Lithuania’s capital Vilnius, which has long prided itself on being an open and smart city with an innovative approach to data that promotes efficiency and transparency, has revealed its boldest smart city project yet.
“Vilnius is the capital of open data,” said the city’s mayor Remigijus Šimašius, speaking at the projects launch at Expo Real Munich, Europe’s largest B2B trade fair for real estate and investment.
“No other European city has implemented such a radical open data policy,” he added. “Three years ago, we turned our idea of having Europe’s boldest open data policy into a reality. Today, it is a non-negotiable standard. We see it as a prerequisite for developing innovative solutions for private businesses.”
With all municipal data on finances, public procurement, real estate and public transport readily available to the public, Vilnius has been actively engaging local tech talent to help create smart solutions with the aim of continuously providing new benefits to its citizens, raising its profile as an open data capital in doing so.
“The vision of the city is to create efficiencies that will save time and make life more comfortable for residents and guests, at the same time facilitating the ability of businesses to settle and operate in the city,” explains Eglė Radvilė, chief adviser for strategy and digital initiatives.
This vision goes hand in hand with the World Economic Forum’s Digital Transformation Initiative, launched in 2015 to offer insight into unlocking the benefits of digitalisation in business and wider society.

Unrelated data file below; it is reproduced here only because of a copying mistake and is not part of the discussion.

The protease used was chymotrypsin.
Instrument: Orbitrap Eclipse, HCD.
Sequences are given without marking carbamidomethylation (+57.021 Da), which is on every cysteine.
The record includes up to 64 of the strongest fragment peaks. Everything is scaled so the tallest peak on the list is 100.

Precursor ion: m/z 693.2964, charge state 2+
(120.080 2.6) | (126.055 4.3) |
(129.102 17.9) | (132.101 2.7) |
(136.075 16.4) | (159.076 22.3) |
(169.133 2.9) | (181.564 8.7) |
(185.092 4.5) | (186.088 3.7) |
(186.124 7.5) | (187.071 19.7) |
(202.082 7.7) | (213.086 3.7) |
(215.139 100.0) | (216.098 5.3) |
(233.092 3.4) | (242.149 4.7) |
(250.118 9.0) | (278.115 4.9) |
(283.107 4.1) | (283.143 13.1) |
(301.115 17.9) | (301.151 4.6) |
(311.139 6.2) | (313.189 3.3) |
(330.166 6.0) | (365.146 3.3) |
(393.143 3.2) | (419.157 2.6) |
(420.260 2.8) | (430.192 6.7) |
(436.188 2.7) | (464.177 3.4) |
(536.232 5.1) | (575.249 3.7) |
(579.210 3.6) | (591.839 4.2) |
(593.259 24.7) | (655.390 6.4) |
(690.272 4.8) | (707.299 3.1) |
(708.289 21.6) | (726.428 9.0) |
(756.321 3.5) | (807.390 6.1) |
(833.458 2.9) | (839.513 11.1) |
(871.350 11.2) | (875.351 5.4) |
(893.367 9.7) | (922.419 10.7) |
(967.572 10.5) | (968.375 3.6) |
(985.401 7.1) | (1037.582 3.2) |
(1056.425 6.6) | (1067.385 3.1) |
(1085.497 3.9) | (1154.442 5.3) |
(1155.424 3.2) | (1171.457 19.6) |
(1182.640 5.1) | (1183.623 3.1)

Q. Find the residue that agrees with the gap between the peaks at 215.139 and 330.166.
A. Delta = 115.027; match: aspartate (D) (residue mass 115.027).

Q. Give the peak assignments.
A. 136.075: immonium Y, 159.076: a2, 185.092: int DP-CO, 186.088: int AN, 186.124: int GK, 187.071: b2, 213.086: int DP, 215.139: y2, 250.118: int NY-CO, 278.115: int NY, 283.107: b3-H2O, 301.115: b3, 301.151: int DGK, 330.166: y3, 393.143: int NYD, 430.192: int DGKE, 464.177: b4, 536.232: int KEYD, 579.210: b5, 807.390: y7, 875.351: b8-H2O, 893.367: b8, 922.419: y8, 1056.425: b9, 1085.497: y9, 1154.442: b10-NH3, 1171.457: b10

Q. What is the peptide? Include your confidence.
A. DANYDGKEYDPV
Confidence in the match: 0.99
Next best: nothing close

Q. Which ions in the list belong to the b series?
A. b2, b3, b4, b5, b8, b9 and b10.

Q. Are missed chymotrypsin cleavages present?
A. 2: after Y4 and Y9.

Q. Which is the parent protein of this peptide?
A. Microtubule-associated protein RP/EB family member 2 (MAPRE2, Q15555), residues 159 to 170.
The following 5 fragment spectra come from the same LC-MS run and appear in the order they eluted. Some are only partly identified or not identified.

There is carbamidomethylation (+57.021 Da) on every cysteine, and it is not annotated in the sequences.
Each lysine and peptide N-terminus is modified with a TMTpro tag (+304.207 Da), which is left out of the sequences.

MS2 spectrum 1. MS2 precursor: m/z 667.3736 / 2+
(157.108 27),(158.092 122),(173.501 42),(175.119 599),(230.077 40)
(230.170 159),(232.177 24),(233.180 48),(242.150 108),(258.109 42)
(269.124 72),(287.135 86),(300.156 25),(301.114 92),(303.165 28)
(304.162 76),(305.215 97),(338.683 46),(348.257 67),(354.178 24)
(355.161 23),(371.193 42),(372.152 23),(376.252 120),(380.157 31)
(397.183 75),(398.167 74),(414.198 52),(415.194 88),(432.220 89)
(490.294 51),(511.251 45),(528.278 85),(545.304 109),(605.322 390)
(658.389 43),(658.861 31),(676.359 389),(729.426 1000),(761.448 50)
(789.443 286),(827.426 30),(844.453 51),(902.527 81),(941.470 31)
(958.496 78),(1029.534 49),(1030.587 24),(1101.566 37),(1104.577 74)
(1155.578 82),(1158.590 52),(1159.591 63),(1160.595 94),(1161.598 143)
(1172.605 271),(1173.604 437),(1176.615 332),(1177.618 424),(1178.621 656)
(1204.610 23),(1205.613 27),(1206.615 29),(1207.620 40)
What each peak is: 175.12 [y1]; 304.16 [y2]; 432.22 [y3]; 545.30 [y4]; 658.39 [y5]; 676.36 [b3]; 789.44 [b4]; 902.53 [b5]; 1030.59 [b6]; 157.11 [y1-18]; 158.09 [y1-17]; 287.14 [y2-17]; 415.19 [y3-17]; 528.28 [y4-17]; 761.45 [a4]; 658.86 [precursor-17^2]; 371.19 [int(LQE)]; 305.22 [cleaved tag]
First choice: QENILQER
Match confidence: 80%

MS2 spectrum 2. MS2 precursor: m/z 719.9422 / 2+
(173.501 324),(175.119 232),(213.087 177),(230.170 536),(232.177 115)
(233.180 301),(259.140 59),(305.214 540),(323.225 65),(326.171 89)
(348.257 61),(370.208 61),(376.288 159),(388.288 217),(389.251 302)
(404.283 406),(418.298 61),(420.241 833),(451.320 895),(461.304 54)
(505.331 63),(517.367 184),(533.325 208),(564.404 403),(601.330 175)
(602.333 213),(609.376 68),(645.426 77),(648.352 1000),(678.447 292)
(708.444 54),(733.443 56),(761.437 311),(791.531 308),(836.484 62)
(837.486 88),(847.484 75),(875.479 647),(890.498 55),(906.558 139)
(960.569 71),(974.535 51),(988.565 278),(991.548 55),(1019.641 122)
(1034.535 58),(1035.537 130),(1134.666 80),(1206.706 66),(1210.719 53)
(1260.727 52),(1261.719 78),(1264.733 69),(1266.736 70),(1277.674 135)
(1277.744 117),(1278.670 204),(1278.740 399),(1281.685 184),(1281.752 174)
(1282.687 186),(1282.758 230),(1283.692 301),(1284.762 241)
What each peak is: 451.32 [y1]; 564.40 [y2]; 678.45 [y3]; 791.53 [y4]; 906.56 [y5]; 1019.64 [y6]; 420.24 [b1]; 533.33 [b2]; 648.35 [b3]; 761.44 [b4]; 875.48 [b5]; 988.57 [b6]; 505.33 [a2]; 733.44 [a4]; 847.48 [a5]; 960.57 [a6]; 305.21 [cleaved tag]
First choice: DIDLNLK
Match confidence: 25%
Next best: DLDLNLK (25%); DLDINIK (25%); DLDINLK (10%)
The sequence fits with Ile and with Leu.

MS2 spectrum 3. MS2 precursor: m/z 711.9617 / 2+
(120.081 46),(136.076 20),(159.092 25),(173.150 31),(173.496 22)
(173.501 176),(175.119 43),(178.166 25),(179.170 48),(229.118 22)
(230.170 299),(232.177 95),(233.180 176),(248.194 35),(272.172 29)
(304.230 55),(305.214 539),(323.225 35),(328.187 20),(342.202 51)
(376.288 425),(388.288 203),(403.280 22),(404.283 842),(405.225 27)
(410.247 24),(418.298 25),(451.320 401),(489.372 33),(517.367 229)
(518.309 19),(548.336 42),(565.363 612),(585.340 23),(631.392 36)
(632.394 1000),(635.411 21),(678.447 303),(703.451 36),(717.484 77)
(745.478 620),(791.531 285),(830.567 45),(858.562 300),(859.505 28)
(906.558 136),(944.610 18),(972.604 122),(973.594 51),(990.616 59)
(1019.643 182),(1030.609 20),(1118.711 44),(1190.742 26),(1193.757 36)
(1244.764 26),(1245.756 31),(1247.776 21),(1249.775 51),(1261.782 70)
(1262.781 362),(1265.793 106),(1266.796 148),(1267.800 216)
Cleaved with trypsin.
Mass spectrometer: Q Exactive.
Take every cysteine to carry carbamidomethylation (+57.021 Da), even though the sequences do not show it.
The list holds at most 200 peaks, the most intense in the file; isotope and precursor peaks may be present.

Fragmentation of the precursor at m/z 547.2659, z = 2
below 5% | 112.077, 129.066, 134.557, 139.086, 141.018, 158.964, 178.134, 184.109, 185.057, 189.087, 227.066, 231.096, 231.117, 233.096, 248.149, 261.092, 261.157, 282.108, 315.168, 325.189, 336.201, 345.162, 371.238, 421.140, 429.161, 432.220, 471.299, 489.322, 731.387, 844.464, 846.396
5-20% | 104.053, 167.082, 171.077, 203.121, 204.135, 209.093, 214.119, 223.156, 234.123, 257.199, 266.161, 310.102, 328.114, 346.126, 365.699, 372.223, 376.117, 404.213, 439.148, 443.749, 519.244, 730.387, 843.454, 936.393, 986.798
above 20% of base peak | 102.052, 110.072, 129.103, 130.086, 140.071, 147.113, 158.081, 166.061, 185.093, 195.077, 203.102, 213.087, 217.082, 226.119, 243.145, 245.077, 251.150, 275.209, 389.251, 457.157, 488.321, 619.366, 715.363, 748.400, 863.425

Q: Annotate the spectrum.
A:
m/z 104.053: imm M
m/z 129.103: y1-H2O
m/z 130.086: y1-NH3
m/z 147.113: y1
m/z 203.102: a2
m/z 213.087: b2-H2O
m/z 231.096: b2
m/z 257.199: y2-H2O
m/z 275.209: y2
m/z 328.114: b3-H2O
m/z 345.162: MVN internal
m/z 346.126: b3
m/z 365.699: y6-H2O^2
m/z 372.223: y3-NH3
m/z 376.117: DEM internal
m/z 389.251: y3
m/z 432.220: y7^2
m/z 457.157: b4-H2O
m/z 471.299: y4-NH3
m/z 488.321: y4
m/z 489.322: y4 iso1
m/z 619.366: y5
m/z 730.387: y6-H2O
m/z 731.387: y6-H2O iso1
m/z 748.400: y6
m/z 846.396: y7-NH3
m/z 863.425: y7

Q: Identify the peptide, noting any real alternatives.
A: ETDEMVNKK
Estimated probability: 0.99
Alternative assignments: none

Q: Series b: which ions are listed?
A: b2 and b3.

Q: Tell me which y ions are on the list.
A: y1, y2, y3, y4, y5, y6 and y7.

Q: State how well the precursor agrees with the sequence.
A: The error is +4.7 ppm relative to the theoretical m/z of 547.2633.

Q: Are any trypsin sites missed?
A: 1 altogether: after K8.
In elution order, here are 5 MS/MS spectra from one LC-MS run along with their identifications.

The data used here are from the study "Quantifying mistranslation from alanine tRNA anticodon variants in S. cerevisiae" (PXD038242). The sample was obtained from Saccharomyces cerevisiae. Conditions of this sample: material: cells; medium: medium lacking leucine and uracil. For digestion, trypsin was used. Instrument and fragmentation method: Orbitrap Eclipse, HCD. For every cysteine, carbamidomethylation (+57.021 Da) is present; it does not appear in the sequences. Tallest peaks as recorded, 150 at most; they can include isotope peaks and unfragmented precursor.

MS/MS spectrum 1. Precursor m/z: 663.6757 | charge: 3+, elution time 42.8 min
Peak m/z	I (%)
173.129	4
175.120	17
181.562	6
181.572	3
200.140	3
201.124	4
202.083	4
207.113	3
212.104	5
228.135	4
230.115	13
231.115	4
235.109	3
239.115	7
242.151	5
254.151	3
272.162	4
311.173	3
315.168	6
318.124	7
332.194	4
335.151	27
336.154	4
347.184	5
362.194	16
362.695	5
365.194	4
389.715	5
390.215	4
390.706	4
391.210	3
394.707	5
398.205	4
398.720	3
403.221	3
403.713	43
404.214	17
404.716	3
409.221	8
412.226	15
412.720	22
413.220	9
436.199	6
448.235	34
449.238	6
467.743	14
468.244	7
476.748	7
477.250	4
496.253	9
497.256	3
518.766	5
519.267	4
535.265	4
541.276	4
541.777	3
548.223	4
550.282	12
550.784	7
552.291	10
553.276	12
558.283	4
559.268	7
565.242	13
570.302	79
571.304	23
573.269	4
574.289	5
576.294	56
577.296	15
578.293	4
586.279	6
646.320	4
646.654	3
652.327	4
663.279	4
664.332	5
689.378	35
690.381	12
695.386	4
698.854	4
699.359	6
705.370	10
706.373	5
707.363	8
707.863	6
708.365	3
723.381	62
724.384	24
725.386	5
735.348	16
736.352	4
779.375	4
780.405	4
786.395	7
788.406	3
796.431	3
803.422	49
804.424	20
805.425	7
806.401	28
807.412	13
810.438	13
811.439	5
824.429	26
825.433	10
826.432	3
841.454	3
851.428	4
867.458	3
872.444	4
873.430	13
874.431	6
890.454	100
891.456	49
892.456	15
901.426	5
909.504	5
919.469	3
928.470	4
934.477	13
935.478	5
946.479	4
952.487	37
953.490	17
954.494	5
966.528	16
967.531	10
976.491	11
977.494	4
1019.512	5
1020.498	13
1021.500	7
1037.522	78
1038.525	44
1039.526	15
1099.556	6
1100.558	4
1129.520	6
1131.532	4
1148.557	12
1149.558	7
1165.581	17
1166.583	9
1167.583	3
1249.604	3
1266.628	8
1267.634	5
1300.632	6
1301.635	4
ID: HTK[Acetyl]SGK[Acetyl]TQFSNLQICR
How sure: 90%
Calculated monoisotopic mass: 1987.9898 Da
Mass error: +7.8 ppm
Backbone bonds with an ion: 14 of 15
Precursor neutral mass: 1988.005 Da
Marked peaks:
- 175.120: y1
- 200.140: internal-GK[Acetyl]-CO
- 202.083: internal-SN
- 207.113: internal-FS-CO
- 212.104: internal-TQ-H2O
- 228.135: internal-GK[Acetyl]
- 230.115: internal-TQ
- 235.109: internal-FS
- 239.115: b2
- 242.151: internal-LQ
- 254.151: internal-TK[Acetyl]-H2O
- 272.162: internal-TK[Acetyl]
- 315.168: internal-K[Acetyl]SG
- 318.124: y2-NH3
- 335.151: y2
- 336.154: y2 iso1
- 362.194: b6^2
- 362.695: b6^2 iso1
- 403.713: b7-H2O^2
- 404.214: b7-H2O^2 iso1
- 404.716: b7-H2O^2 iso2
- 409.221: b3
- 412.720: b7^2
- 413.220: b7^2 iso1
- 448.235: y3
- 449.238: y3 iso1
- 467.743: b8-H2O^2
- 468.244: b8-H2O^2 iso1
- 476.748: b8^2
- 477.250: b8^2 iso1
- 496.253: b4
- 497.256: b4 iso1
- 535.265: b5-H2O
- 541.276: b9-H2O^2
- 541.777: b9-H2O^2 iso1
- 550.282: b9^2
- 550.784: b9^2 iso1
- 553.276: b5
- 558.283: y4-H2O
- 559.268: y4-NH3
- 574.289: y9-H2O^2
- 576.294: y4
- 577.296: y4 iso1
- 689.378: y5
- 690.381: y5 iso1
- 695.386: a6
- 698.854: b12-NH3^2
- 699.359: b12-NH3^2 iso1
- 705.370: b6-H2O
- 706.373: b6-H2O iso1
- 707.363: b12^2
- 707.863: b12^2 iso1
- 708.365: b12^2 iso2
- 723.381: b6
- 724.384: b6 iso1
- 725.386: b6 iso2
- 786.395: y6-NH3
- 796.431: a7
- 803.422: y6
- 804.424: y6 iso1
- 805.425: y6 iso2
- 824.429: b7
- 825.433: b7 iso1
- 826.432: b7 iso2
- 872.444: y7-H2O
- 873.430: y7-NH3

Vilnius’s radical open data policy gives anyone access to critical data in real time. This has facilitated a clearer view of traffic and transportation options, promoting car sharing and public transport and decreasing the likelihood of traffic jams. Empowering the city’s residents is another way to get them more involved in contributing to the development of their home: the city has given citizens the medium to give relevant feedback about city issues, with the mobile app Tvarkau Miesta (which means ‘orderly city’ in Lithuanian), residents can report overflowing bins or objects blocking public roads, among other things. The application serves as a direct line of communication between the residents of Vilnius and the municipality.
“The citizens of Vilnius are bold, ambitious and want rapid changes,” said Inga Romanovskienė, director of the Vilnius Tourism and Business Development Agency. “Vilnius is not only open with its data, but also open to feedback and new ideas that can lead to problem-solving for city issues. The city has opened a three-way conversation between governance, business and the citizens, but feedback from visitors is also considered greatly important. City guests are becoming increasingly aware of the modern, digitised solutions and open approach to governance. A lot of them make use of the available tools during their visits, for instance to pay for parking with their phones.”